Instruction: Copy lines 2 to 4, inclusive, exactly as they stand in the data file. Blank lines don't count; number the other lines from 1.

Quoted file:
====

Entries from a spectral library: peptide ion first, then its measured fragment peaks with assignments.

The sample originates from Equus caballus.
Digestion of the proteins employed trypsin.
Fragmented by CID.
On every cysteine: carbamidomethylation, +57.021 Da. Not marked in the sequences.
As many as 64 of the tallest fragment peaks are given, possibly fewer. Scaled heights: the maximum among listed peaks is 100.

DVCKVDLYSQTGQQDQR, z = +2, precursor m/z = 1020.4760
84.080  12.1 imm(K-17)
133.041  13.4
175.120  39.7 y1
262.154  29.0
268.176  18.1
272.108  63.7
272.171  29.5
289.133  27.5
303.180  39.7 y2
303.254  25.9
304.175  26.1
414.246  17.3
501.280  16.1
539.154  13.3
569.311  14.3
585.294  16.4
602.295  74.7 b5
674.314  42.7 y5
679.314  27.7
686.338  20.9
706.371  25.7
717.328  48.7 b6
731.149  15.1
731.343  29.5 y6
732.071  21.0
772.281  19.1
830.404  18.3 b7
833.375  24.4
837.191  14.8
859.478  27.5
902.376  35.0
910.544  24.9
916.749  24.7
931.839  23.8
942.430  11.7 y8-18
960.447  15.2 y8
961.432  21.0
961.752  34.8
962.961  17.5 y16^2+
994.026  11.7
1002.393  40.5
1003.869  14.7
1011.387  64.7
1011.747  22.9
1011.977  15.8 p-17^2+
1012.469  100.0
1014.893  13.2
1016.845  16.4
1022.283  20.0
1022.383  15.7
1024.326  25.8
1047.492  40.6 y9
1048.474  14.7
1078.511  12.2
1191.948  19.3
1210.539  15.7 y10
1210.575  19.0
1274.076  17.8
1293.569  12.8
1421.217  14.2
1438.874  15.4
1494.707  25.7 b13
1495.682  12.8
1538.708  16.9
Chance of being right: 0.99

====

The sample originates from Equus caballus.
Digestion of the proteins employed trypsin.
Fragmented by CID.